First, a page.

Building an RNA Sequencing Transcriptome of the Central Nervous System
Dong, X., You, Y., Wu, J.Q.
The composition and function of the central nervous system (CNS) is extremely complex. In addition to hundreds of subtypes of neurons, other cell types, including glia (astrocytes, oligodendrocytes, and microglia) and vascular cells (endothelial cells and pericytes) also play important roles in CNS function. Such heterogeneity makes the study of gene transcription in CNS challenging. Transcriptomic studies, namely the analyses of the expression levels and structures of all genes, are essential for interpreting the functional elements and understanding the molecular constituents of the CNS. Microarray has been a predominant method for large-scale gene expression profiling in the past. However, RNA-sequencing (RNA-Seq) technology developed in recent years has many advantages over microarrays, and has enabled building more quantitative, accurate, and comprehensive transcriptomes of the CNS and other systems. The discovery of novel genes, diverse alternative splicing events, and noncoding RNAs has remarkably expanded the complexity of gene expression profiles and will help us to understand intricate neural circuits. Here, we discuss the procedures and advantages of RNA-Seq technology in mammalian CNS transcriptome construction, and review the approaches of sample collection as well as recent progress in building RNA-Seq-based transcriptomes from tissue samples and specific cell types.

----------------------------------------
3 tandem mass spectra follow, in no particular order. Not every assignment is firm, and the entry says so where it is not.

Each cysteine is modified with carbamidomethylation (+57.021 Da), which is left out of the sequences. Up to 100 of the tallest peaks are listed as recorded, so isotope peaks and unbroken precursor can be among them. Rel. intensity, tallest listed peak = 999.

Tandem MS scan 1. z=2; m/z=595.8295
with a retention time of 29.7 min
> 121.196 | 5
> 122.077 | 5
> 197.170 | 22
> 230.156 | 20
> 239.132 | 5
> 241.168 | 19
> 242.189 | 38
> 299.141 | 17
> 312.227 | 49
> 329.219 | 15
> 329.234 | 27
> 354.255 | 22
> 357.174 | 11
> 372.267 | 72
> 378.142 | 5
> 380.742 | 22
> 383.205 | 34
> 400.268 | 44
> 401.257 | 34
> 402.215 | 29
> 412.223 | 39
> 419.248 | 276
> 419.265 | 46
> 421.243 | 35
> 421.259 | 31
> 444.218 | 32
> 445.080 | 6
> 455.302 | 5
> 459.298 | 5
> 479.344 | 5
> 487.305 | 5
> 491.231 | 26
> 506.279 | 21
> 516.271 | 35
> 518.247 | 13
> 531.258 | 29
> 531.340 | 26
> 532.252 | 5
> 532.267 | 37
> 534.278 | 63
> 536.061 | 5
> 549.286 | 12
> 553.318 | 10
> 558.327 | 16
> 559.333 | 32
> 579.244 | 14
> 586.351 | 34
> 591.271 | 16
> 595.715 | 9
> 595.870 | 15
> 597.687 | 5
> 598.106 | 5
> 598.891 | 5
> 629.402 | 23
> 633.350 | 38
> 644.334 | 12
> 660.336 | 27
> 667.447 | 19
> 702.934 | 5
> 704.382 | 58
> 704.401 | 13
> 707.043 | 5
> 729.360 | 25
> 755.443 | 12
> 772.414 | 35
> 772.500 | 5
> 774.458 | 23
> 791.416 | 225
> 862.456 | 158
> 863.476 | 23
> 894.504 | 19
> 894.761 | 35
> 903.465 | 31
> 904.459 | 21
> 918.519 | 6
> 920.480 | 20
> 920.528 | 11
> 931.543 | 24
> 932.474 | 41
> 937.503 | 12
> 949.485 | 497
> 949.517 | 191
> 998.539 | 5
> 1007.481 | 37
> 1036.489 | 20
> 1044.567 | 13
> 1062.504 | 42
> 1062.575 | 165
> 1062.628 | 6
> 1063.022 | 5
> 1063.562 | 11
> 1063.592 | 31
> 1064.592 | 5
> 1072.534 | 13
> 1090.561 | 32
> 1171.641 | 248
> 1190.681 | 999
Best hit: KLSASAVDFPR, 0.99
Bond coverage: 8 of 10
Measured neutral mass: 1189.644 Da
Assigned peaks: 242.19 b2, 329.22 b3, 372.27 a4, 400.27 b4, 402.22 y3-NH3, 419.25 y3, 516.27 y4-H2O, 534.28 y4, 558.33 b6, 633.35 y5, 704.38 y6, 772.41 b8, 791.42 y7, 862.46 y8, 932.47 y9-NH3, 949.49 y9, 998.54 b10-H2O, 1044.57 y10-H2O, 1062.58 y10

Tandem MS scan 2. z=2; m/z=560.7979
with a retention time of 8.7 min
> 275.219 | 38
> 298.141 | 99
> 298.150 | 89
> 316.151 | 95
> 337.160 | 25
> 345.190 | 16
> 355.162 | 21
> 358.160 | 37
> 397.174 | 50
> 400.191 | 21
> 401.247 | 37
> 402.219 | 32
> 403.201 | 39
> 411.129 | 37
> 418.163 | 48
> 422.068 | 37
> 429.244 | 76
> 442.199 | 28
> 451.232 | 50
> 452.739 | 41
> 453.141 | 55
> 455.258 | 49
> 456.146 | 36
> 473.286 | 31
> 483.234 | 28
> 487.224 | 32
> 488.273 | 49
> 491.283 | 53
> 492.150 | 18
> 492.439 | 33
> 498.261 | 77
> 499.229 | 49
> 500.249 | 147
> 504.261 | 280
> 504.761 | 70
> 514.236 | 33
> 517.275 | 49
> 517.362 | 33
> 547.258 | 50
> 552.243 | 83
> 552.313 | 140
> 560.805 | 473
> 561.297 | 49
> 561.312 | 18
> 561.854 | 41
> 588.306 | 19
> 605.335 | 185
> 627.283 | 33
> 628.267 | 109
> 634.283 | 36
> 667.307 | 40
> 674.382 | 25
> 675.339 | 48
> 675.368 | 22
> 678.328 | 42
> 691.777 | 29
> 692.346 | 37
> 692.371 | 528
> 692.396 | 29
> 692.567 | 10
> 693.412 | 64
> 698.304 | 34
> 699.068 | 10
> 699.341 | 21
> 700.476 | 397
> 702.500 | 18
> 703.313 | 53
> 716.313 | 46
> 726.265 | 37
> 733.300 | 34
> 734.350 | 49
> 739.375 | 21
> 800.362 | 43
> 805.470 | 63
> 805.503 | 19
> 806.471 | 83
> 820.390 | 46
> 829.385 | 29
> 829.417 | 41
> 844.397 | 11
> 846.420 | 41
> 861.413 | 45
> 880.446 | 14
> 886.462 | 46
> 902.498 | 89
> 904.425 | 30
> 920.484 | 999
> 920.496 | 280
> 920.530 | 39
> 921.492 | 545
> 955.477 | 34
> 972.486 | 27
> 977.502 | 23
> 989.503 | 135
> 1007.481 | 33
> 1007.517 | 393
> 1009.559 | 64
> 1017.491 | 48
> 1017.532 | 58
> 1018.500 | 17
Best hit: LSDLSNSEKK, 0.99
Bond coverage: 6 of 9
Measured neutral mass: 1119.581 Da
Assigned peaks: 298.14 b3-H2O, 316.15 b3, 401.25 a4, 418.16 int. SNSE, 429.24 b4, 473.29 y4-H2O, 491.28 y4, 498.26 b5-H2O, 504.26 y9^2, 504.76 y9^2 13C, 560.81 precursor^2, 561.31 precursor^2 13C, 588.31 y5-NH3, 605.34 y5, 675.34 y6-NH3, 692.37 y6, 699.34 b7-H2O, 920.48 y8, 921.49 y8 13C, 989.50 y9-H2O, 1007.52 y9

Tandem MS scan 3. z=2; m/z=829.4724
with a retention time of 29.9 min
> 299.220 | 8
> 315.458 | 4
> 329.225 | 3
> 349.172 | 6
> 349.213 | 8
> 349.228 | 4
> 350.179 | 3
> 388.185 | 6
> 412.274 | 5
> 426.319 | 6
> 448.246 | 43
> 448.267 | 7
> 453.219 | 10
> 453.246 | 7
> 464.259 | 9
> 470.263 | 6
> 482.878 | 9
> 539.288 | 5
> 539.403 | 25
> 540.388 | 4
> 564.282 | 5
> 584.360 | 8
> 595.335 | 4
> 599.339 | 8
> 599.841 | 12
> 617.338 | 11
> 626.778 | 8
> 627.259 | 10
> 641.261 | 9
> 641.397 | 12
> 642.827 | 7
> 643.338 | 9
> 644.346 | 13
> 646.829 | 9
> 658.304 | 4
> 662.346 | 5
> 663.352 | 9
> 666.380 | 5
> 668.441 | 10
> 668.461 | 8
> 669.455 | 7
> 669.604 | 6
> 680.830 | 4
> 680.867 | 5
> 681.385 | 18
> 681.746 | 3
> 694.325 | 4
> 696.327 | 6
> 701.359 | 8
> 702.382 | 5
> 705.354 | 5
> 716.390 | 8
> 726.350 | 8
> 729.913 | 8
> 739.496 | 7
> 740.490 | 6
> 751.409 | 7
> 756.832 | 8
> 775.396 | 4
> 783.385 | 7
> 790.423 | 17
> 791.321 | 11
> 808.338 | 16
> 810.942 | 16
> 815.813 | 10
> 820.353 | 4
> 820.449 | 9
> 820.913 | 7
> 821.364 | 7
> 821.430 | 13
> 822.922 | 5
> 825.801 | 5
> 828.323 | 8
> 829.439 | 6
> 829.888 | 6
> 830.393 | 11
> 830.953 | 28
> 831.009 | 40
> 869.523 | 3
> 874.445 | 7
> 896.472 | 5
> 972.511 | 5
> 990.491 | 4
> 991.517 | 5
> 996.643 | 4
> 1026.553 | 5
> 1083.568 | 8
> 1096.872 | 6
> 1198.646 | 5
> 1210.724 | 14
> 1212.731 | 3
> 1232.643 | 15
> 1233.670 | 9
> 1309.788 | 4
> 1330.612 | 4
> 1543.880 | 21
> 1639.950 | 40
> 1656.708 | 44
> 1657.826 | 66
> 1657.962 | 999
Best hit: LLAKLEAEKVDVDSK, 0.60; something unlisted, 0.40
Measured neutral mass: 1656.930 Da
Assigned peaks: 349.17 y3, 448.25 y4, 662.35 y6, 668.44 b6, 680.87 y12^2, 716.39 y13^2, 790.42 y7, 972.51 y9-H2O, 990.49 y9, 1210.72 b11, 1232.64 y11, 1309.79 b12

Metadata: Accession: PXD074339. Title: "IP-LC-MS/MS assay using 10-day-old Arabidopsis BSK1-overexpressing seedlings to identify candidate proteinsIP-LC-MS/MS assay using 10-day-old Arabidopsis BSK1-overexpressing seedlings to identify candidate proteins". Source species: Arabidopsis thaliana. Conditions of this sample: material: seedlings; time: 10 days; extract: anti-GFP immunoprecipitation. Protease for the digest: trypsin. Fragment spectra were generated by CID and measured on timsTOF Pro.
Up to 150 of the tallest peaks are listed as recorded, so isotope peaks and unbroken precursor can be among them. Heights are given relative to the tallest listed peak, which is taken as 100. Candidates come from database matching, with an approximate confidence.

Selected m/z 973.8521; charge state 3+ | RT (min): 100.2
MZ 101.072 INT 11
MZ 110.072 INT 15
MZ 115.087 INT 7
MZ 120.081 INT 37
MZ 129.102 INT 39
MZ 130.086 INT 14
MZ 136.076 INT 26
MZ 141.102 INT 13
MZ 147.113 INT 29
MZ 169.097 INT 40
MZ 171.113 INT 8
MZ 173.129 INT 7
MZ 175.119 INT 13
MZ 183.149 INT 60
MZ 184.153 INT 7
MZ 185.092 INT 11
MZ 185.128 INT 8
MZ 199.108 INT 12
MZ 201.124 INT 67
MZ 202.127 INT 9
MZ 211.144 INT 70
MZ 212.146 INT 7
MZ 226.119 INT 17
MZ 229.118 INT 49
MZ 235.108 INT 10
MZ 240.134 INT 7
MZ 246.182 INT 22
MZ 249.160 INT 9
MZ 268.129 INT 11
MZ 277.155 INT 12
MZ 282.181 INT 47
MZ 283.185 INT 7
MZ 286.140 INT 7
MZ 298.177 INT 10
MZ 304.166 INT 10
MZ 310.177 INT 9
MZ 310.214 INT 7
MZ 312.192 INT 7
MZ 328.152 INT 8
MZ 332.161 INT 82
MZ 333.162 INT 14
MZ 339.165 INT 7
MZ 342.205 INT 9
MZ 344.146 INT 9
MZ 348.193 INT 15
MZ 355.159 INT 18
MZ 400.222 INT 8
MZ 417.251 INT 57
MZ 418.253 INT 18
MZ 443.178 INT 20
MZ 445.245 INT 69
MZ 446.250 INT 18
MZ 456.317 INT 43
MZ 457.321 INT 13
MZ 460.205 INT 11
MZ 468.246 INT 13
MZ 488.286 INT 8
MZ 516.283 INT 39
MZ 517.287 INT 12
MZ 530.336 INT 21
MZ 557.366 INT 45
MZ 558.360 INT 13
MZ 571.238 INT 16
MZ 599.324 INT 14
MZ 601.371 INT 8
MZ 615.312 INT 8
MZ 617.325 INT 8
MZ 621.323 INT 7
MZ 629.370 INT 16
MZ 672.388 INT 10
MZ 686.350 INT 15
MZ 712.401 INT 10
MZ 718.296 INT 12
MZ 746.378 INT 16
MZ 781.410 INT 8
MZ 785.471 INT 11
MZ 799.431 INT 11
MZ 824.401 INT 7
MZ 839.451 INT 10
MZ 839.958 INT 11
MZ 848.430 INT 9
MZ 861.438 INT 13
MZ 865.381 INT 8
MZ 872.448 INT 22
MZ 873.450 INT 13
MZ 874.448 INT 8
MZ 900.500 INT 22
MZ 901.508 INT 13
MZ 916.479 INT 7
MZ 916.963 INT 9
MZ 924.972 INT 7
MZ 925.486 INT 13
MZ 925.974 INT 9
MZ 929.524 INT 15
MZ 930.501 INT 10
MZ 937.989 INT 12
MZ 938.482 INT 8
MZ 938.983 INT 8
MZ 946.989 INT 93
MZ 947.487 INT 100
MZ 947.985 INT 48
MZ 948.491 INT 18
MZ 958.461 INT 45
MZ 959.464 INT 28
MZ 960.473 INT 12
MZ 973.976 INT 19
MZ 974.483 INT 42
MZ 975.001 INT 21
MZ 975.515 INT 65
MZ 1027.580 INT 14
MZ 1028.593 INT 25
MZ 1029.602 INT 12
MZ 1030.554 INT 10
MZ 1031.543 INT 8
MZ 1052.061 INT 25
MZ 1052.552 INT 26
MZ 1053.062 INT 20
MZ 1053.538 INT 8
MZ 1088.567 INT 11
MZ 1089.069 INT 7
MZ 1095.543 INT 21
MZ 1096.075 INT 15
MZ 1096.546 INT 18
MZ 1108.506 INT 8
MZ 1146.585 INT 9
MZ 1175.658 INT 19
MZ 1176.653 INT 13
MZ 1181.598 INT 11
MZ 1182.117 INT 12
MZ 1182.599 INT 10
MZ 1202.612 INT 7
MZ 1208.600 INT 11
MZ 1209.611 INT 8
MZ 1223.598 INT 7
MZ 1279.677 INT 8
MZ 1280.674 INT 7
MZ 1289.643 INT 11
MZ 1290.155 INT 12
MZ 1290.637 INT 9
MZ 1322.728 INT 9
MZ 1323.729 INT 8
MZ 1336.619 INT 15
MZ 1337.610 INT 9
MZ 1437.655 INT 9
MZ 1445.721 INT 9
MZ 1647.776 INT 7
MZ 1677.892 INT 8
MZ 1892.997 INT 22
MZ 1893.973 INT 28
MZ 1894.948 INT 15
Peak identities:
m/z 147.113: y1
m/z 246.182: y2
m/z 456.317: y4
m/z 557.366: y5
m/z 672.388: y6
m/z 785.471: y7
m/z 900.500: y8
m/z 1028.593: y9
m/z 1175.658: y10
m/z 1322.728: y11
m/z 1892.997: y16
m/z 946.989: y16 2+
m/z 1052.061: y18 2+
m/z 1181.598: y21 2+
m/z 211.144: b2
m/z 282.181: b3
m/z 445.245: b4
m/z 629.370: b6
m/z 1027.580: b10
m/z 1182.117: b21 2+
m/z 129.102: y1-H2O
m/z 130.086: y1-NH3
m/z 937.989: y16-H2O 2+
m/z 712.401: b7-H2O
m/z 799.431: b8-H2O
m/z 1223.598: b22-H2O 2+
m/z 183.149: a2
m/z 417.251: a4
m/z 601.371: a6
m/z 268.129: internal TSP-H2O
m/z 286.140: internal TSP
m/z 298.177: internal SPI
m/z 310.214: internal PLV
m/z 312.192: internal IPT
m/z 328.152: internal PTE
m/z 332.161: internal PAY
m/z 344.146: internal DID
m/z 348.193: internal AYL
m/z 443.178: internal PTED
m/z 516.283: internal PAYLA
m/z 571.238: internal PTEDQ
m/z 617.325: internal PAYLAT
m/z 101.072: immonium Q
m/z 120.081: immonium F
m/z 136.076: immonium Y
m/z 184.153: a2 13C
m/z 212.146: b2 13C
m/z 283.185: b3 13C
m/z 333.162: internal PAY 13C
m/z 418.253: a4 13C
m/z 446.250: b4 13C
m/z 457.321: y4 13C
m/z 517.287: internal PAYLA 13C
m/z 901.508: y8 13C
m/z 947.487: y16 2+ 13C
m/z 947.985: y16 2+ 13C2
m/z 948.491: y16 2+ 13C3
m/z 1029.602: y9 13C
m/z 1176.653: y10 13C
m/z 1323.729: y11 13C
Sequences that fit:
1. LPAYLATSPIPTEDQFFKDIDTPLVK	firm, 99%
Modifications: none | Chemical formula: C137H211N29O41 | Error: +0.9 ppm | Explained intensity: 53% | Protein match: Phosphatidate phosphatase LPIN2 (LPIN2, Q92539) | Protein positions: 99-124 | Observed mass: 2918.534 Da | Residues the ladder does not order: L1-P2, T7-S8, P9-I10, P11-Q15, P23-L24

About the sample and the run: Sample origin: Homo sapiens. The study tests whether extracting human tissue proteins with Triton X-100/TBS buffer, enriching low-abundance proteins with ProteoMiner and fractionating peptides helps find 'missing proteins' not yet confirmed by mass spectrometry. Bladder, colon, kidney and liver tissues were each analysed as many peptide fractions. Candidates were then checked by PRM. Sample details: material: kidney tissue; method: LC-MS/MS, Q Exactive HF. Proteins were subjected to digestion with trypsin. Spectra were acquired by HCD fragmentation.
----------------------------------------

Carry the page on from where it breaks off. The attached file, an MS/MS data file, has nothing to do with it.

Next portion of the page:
Dong, X., You, Y., Wu, J.Q. "Building an RNA Sequencing Transcriptome of the Central Nervous System" Neuroscientist (2015): 579–92